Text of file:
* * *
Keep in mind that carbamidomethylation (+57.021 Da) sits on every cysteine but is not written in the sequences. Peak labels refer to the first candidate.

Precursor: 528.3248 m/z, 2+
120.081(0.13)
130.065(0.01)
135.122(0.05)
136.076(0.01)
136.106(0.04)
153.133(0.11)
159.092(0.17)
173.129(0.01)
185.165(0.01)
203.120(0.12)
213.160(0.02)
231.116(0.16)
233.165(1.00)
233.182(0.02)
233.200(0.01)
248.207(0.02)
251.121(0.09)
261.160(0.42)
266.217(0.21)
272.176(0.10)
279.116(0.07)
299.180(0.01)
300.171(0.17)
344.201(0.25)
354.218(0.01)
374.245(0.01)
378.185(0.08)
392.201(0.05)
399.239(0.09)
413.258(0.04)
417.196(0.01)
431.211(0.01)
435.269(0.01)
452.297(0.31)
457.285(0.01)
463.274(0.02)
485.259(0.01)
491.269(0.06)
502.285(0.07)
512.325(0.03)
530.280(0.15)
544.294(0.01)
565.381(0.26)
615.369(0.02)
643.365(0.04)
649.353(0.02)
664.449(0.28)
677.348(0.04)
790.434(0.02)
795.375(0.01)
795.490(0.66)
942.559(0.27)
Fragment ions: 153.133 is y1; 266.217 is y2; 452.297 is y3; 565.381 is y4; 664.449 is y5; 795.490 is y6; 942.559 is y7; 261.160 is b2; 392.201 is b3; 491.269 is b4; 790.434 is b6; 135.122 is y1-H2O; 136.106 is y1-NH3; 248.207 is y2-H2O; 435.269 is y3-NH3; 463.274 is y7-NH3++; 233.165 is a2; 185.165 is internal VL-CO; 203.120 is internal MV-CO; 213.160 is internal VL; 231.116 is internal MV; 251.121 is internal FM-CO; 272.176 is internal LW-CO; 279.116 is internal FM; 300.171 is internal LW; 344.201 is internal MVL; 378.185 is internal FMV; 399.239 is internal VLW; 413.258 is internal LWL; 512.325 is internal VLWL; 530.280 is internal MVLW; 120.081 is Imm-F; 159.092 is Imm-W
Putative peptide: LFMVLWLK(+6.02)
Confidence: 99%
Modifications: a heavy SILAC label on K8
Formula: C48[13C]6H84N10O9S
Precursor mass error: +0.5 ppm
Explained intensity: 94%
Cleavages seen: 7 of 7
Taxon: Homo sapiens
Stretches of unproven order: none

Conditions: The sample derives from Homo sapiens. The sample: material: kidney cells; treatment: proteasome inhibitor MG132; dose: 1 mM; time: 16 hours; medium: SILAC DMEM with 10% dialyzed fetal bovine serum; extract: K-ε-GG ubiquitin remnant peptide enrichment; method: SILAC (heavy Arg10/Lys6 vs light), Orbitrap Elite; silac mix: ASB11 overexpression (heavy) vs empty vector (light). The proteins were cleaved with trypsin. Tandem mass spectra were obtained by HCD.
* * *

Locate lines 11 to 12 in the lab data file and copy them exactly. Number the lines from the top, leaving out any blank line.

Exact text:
185.165(0.01)
203.120(0.12)